Pouilly-Fuissé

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Pouilly-Fuissé
Wine region
Village de Solutré.jpg
Vineyards around Solutré-Pouilly
CountryFrance
Part ofBurgundy
Sub-regionsMâconnais
Grapes producedChardonnay
Wine producedPouilly-Fuissé
Château de Pouilly with adjacent vineyards

Pouilly-Fuissé (French pronunciation: ​[pu.ji fɥi.se]) is an appellation (AOC) for white wine in the Mâconnais subregion of Burgundy in central France, located in the communes of Fuissé, Solutré-Pouilly, Vergisson and Chaintré. Pouilly-Fuissé has Chardonnay as the only grape variety.

Pouilly-Fuissé is the best-known part of Mâconnais. The AOC was created on 11 September 1936.[1] It was granted premier cru designation in September 2020. There are currently 22 premier cru climats. The area used to be known simply as "Pouilly", but when the AOC laws were introduced, it was split into three: Pouilly-Fuissé, Pouilly-Loché and Pouilly-Vinzelles.

Style[edit]

Pouilly-Fuissé is a dry white wine made from Chardonnay grapes. It is pale and refreshing, often quite delicate, and often shows a clear oak influence.[according to whom?][citation needed] On average these wines sell for much less than the white wines of Côte de Beaune to the north.[according to whom?][citation needed]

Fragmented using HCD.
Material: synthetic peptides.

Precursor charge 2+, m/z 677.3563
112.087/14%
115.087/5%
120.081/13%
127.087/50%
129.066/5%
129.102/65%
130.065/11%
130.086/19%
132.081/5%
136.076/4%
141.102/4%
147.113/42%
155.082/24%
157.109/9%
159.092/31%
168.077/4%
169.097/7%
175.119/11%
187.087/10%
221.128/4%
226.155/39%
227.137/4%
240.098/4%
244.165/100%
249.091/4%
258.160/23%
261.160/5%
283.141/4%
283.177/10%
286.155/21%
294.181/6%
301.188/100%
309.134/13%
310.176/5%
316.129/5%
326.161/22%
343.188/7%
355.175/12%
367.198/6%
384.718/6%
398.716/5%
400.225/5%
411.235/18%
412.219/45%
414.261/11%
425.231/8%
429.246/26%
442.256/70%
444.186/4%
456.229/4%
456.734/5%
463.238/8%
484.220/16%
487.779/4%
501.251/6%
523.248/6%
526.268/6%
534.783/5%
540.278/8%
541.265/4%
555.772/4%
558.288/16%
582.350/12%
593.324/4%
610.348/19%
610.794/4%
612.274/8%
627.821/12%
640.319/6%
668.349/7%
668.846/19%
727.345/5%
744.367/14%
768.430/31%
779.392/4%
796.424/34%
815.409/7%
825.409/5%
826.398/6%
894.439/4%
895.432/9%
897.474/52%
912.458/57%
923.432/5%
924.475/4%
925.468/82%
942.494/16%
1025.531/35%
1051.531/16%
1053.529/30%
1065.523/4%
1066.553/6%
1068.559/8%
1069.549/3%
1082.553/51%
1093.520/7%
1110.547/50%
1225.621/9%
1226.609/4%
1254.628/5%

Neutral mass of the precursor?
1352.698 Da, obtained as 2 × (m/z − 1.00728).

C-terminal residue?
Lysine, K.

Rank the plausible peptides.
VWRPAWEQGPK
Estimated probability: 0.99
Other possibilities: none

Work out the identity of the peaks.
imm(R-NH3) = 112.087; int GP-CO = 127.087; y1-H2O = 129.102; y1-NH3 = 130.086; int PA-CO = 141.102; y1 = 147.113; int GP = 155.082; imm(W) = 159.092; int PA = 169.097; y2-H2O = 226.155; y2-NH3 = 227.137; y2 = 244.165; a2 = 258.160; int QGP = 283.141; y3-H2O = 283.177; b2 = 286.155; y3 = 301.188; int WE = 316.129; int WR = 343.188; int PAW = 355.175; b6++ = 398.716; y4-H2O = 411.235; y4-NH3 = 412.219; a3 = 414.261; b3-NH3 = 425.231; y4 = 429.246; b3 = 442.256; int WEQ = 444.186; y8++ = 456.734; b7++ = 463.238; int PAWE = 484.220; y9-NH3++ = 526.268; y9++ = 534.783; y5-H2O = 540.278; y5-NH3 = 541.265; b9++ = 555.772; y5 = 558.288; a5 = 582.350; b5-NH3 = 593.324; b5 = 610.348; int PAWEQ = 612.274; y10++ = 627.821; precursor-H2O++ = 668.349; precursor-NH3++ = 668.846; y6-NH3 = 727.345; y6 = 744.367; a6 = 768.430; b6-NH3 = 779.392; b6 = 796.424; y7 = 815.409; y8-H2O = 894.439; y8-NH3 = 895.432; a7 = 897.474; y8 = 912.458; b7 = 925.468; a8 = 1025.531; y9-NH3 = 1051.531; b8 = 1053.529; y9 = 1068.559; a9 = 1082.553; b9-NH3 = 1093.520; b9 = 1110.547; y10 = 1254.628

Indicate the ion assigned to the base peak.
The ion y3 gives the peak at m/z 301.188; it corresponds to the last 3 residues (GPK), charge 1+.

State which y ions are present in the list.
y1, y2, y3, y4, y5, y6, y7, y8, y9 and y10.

Geography[edit]

West of Mâcon the land rises up to form Mont de Pouilly and other limestone hills, covered in the alkaline clay that best suits Chardonnay. The villages of Vergisson, Solutré-Pouilly, Fuissé and Chaintré shelter at their feet.[2]

Production[edit]

A Pouilly-Fuissé wine

In 2008, 757.20 hectares (1,871.1 acres) of vineyard area was in production within the Pouilly-Fuissé AOC, and 39,147 hectoliters of wine were produced,[3] corresponding to 5.2 million bottles of wine.

AOC regulations[edit]

The AOC regulations only allow Chardonnay to be used. The allowed base yield is 50 hectolitre per hectare and the grapes must reach a maturity of at least 11.0 per cent potential alcohol.[1]

Notable residents[edit]

The négociant Georges Duboeuf of the Beaujolais wine region grew up on a small vineyard in the region.[4]

In popular culture[edit]

In Hogan's Heroes, Season 2, Episode 10, "A Tiger Hunt in Paris, Part 1," LeBeau recommends Pouilly-Fuisse '41 for lunch, describing it as "not a daring wine, but a safe wine."[5]

The Facts of Life, Season 3, Episode 1, "Growing Pains", Blair brings back two bottles of Pouilly-Fuisse.

The Andy Griffith Show includes the wine in the Season 6, Episode 2, called "Andy's Rival". Andy's Rival

In the Season 5, Episode 6 of The Mary Tyler Moore Show entitled "I Love a Piano", Murray returns to work intoxicated after having had a long lunch with a divorcee. When Lou asks him what he has been imbibing, he replies, "Pouilly-Fuissé." Lou says, "Too bad [...] I've been a news man for thirty years. I've sobered up guys who were drunk on everything from Scotch to aftershave lotion. But never once in my life have I had to sober up anyone who was drunk on Pouilly-Fuissé. I don't know what to do. I don't know whether to give him black coffee or cheese!"